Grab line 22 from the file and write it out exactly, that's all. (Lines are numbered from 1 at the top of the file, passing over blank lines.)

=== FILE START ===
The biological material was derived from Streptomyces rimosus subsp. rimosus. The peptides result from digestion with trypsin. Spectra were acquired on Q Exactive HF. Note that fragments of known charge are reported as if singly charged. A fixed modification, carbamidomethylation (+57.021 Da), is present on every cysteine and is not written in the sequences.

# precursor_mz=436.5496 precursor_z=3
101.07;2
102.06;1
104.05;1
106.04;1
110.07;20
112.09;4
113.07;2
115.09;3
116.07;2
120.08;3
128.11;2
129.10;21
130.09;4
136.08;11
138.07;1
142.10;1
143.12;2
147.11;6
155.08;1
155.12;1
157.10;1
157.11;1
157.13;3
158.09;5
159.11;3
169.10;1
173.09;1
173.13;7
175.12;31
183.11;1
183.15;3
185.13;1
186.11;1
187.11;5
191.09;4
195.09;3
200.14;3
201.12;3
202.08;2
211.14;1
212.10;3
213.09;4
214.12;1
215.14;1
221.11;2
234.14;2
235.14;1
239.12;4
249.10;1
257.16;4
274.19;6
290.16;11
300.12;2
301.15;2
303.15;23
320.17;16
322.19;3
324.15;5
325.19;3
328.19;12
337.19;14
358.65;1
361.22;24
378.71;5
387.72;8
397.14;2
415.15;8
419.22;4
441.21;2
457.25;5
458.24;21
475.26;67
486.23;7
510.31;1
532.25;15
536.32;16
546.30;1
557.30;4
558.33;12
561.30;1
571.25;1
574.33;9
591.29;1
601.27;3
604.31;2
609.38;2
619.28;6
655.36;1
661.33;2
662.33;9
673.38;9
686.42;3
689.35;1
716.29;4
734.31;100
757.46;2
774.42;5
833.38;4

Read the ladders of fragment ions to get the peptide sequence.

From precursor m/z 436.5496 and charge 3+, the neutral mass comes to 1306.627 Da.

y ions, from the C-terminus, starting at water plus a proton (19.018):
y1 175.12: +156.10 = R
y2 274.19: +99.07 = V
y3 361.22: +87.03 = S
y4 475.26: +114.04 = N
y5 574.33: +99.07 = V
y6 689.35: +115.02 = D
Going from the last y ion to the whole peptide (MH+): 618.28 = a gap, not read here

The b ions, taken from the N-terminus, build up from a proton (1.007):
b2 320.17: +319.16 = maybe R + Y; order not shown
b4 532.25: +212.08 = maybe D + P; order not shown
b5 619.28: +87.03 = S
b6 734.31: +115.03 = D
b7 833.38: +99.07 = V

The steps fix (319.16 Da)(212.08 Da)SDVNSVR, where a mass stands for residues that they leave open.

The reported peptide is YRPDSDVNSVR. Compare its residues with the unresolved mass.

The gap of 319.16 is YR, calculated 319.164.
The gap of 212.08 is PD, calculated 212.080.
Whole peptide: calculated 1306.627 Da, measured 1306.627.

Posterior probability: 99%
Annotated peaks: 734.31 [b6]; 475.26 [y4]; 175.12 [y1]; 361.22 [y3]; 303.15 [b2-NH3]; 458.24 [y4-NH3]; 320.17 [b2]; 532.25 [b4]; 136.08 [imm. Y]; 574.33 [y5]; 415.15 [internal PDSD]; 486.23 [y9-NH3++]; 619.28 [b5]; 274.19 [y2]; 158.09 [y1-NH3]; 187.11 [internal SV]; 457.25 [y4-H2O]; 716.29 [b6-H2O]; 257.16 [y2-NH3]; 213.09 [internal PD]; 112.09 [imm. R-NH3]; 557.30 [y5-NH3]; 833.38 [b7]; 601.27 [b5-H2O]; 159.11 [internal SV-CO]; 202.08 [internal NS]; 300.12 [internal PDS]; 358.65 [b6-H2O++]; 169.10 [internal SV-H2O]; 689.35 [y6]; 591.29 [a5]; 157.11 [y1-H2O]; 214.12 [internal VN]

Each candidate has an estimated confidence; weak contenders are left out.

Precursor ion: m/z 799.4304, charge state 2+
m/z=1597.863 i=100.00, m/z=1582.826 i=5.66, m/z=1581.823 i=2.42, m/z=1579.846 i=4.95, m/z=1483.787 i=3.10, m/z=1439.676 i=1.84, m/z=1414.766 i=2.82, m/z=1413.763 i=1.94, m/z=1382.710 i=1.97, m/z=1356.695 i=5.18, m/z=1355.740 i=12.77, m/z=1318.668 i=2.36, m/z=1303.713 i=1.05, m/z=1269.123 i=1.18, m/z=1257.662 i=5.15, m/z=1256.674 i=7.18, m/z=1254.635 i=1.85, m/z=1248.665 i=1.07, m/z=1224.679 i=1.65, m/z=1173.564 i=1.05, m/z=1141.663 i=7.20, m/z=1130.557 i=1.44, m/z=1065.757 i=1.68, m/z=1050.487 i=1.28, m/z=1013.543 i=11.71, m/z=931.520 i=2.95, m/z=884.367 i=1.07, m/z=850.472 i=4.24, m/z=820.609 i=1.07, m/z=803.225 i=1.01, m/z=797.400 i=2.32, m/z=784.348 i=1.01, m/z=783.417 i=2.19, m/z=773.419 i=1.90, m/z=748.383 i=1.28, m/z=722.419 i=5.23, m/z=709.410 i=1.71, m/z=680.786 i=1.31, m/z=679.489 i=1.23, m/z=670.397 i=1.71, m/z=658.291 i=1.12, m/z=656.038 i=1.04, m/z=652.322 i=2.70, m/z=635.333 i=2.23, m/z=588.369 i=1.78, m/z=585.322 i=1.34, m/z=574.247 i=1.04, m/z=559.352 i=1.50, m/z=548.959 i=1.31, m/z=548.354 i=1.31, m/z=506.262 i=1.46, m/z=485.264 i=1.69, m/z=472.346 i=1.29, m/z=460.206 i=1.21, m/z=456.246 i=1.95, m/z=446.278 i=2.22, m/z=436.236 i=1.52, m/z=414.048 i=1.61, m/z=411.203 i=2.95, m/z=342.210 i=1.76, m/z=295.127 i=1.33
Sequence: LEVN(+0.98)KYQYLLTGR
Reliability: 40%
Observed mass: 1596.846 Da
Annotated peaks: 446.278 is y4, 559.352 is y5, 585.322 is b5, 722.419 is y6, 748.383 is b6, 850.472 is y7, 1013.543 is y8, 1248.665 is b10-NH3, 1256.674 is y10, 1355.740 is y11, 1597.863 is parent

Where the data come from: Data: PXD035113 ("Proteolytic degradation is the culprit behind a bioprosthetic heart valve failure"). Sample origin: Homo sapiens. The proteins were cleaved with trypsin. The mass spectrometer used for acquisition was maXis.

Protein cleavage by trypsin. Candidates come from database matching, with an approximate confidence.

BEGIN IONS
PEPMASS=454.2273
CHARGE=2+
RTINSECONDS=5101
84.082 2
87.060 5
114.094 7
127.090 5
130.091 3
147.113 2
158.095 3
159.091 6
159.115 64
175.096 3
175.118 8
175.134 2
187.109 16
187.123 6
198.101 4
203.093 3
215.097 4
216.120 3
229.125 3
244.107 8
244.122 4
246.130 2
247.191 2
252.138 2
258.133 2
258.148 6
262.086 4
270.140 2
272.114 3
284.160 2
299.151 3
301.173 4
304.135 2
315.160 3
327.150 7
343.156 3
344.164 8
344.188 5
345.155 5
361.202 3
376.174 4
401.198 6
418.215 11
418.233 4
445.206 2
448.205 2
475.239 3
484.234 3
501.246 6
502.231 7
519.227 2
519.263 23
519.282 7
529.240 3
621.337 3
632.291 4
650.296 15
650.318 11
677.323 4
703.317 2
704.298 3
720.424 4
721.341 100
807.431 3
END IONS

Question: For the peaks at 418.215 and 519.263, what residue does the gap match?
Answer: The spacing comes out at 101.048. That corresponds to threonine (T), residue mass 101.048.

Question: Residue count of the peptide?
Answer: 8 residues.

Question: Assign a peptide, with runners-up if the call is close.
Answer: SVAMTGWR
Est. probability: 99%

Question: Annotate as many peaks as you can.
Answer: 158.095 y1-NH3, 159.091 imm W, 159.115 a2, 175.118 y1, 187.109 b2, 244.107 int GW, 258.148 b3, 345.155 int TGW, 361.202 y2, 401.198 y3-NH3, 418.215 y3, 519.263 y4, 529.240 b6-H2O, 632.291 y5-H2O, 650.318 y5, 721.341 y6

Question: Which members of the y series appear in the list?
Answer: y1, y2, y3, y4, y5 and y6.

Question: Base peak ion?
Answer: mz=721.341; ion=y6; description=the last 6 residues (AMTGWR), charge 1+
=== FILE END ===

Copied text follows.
155.12;1